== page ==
Entrevista com o Embaixador português em Londres sobre o desaparecimento de Maddie

Journalist - The 'Madeleine McCann' case turned the relations between both countries difficult, mainly because of the media mutually attacking each other. You, Mr. Ambassador were strongly criticized by statements given in an interview to 'The Times' newspaper by the well known columnist Tony Parsons. Was this the most difficult case of your commission?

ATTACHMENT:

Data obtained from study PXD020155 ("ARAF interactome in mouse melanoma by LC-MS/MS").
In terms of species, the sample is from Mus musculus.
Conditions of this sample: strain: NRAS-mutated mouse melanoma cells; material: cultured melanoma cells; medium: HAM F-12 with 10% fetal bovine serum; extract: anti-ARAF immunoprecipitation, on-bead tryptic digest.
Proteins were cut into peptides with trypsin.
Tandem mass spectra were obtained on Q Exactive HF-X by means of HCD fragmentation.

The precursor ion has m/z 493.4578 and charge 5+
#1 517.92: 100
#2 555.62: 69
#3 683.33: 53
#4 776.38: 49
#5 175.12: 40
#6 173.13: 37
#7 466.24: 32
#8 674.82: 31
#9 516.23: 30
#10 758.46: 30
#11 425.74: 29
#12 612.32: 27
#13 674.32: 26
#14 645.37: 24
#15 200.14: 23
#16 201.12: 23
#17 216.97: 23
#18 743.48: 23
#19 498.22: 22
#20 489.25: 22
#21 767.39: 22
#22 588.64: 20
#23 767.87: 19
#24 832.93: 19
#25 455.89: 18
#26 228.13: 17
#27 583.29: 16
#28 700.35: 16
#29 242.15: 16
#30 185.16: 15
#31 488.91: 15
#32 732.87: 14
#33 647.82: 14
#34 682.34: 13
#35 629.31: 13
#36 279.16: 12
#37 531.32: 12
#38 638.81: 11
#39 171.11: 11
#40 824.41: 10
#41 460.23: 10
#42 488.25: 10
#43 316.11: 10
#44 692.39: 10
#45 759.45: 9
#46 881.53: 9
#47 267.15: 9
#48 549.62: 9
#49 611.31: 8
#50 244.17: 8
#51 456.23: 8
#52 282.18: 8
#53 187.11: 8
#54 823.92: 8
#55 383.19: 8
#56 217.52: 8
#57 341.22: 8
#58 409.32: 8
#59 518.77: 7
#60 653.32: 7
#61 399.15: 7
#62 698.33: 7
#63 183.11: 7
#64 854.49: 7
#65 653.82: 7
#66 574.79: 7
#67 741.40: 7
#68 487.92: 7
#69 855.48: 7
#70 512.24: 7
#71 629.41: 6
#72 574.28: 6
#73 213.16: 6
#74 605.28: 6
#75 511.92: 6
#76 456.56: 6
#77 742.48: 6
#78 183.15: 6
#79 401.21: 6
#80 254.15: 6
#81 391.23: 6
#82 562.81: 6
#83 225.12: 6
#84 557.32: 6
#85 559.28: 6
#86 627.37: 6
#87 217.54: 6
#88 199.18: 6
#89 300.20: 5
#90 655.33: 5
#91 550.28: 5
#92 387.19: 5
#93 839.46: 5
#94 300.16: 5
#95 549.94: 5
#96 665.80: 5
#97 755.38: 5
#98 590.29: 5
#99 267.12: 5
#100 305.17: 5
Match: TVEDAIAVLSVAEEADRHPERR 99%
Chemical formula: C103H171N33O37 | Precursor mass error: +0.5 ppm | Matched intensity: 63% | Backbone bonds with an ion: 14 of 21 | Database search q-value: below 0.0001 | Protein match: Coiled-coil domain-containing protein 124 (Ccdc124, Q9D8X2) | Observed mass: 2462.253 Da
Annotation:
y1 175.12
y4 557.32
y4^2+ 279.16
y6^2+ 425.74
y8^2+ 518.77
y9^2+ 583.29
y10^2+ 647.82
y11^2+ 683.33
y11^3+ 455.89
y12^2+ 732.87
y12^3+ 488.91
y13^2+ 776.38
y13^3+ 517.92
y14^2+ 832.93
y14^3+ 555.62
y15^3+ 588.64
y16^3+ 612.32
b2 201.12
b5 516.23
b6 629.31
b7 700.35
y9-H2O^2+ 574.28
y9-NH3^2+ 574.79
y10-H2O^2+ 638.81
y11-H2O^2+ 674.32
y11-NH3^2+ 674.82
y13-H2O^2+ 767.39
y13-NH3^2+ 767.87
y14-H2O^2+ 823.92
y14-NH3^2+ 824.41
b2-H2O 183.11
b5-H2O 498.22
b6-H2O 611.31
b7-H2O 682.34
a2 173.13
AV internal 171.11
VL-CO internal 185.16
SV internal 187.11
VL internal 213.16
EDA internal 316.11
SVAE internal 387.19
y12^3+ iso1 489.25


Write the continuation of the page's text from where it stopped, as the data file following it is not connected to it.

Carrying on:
Ambassador - No. The story had a great media attention. What I said is that there are many more kidnappings in the UK than in Portugal, and no one mentioned that. There are speculations and books written [on the case], but we do not know what has happened. As far as I know the parents called first the media before the police. There were some problems with the lack of information and misunderstanding, since the British do not have the concept of secrecy of Justice. Besides 'The Times', I gave four other interviews on the British television stressing the importance for both countries police authorities to work together. There was even data that was investigated in British laboratories. Portugal was not trying to hide anything. The case was archived because there weren't evidence [material proves], but it might be reopened. I will not make value judgments, the parents lived difficult moments. I understand their pain because I have a son.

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